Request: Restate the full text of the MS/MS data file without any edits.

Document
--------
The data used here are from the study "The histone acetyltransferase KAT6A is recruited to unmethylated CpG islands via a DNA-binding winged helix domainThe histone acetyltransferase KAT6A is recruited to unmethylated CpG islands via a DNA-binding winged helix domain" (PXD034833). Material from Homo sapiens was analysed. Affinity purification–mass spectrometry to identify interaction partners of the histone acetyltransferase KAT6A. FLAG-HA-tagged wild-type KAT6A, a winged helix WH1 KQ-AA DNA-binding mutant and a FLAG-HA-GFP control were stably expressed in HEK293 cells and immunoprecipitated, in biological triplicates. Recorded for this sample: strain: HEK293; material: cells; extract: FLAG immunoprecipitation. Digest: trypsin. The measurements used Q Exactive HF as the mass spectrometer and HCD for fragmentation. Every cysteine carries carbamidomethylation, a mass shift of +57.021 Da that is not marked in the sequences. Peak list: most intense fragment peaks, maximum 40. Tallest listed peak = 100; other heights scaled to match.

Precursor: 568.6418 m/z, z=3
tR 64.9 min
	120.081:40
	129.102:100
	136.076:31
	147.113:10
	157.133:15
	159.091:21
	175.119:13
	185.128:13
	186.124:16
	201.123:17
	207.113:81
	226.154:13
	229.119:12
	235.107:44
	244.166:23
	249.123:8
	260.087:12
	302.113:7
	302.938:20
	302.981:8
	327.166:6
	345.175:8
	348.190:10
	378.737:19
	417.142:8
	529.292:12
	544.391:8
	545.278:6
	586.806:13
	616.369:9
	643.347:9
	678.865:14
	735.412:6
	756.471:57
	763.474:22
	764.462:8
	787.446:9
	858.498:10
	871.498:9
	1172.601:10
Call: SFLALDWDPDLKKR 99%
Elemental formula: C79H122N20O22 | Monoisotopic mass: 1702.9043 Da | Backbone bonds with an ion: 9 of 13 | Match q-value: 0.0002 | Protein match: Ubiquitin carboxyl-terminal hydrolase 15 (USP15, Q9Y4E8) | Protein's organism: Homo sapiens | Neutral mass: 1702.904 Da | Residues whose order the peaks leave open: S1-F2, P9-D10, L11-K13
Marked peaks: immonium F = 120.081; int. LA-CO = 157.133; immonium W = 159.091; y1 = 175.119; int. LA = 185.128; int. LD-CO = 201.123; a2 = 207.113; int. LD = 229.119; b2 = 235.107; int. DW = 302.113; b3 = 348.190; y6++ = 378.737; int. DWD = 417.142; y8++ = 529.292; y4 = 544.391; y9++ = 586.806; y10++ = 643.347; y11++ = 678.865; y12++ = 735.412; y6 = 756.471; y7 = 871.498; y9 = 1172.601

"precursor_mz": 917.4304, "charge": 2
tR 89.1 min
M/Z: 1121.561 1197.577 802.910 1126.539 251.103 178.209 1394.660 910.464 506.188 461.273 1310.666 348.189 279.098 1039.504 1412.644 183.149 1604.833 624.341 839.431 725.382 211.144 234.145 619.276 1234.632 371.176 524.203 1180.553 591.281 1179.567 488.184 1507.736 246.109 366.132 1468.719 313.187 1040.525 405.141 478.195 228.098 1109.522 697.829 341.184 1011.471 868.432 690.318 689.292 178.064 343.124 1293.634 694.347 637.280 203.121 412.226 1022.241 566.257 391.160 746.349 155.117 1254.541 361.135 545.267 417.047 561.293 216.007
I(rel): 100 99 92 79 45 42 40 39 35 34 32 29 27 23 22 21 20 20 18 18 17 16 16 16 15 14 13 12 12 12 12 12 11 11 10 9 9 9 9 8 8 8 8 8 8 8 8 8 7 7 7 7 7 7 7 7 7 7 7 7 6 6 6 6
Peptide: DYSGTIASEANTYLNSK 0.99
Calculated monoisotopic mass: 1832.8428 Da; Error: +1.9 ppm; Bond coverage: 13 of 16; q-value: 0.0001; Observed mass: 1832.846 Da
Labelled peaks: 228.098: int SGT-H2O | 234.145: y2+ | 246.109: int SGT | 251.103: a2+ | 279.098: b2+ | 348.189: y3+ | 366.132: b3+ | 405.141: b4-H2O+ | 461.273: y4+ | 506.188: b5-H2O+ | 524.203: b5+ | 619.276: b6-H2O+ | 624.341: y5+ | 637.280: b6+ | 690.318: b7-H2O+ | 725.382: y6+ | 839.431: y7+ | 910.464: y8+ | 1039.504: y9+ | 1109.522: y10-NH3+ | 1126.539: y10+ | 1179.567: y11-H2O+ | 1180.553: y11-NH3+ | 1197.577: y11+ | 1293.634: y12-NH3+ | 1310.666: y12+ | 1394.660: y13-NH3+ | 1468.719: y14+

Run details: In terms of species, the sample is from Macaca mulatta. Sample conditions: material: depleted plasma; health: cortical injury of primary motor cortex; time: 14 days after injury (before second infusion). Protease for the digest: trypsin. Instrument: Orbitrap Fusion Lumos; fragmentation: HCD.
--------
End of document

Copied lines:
The data used here are from the study "The histone acetyltransferase KAT6A is recruited to unmethylated CpG islands via a DNA-binding winged helix domainThe histone acetyltransferase KAT6A is recruited to unmethylated CpG islands via a DNA-binding winged helix domain" (PXD034833). Material from Homo sapiens was analysed. Affinity purification–mass spectrometry to identify interaction partners of the histone acetyltransferase KAT6A. FLAG-HA-tagged wild-type KAT6A, a winged helix WH1 KQ-AA DNA-binding mutant and a FLAG-HA-GFP control were stably expressed in HEK293 cells and immunoprecipitated, in biological triplicates. Recorded for this sample: strain: HEK293; material: cells; extract: FLAG immunoprecipitation. Digest: trypsin. The measurements used Q Exactive HF as the mass spectrometer and HCD for fragmentation. Every cysteine carries carbamidomethylation, a mass shift of +57.021 Da that is not marked in the sequences. Peak list: most intense fragment peaks, maximum 40. Tallest listed peak = 100; other heights scaled to match.

Precursor: 568.6418 m/z, z=3
tR 64.9 min
	120.081:40
	129.102:100
	136.076:31
	147.113:10
	157.133:15
	159.091:21
	175.119:13
	185.128:13
	186.124:16
	201.123:17
	207.113:81
	226.154:13
	229.119:12
	235.107:44
	244.166:23
	249.123:8
	260.087:12
	302.113:7
	302.938:20
	302.981:8
	327.166:6
	345.175:8
	348.190:10
	378.737:19
	417.142:8
	529.292:12
	544.391:8
	545.278:6
	586.806:13
	616.369:9
	643.347:9
	678.865:14
	735.412:6
	756.471:57
	763.474:22
	764.462:8
	787.446:9
	858.498:10
	871.498:9
	1172.601:10
Call: SFLALDWDPDLKKR 99%
Elemental formula: C79H122N20O22 | Monoisotopic mass: 1702.9043 Da | Backbone bonds with an ion: 9 of 13 | Match q-value: 0.0002 | Protein match: Ubiquitin carboxyl-terminal hydrolase 15 (USP15, Q9Y4E8) | Protein's organism: Homo sapiens | Neutral mass: 1702.904 Da | Residues whose order the peaks leave open: S1-F2, P9-D10, L11-K13
Marked peaks: immonium F = 120.081; int. LA-CO = 157.133; immonium W = 159.091; y1 = 175.119; int. LA = 185.128; int. LD-CO = 201.123; a2 = 207.113; int. LD = 229.119; b2 = 235.107; int. DW = 302.113; b3 = 348.190; y6++ = 378.737; int. DWD = 417.142; y8++ = 529.292; y4 = 544.391; y9++ = 586.806; y10++ = 643.347; y11++ = 678.865; y12++ = 735.412; y6 = 756.471; y7 = 871.498; y9 = 1172.601

"precursor_mz": 917.4304, "charge": 2
tR 89.1 min
M/Z: 1121.561 1197.577 802.910 1126.539 251.103 178.209 1394.660 910.464 506.188 461.273 1310.666 348.189 279.098 1039.504 1412.644 183.149 1604.833 624.341 839.431 725.382 211.144 234.145 619.276 1234.632 371.176 524.203 1180.553 591.281 1179.567 488.184 1507.736 246.109 366.132 1468.719 313.187 1040.525 405.141 478.195 228.098 1109.522 697.829 341.184 1011.471 868.432 690.318 689.292 178.064 343.124 1293.634 694.347 637.280 203.121 412.226 1022.241 566.257 391.160 746.349 155.117 1254.541 361.135 545.267 417.047 561.293 216.007
I(rel): 100 99 92 79 45 42 40 39 35 34 32 29 27 23 22 21 20 20 18 18 17 16 16 16 15 14 13 12 12 12 12 12 11 11 10 9 9 9 9 8 8 8 8 8 8 8 8 8 7 7 7 7 7 7 7 7 7 7 7 7 6 6 6 6
Peptide: DYSGTIASEANTYLNSK 0.99
Calculated monoisotopic mass: 1832.8428 Da; Error: +1.9 ppm; Bond coverage: 13 of 16; q-value: 0.0001; Observed mass: 1832.846 Da
Labelled peaks: 228.098: int SGT-H2O | 234.145: y2+ | 246.109: int SGT | 251.103: a2+ | 279.098: b2+ | 348.189: y3+ | 366.132: b3+ | 405.141: b4-H2O+ | 461.273: y4+ | 506.188: b5-H2O+ | 524.203: b5+ | 619.276: b6-H2O+ | 624.341: y5+ | 637.280: b6+ | 690.318: b7-H2O+ | 725.382: y6+ | 839.431: y7+ | 910.464: y8+ | 1039.504: y9+ | 1109.522: y10-NH3+ | 1126.539: y10+ | 1179.567: y11-H2O+ | 1180.553: y11-NH3+ | 1197.577: y11+ | 1293.634: y12-NH3+ | 1310.666: y12+ | 1394.660: y13-NH3+ | 1468.719: y14+

Run details: In terms of species, the sample is from Macaca mulatta. Sample conditions: material: depleted plasma; health: cortical injury of primary motor cortex; time: 14 days after injury (before second infusion). Protease for the digest: trypsin. Instrument: Orbitrap Fusion Lumos; fragmentation: HCD.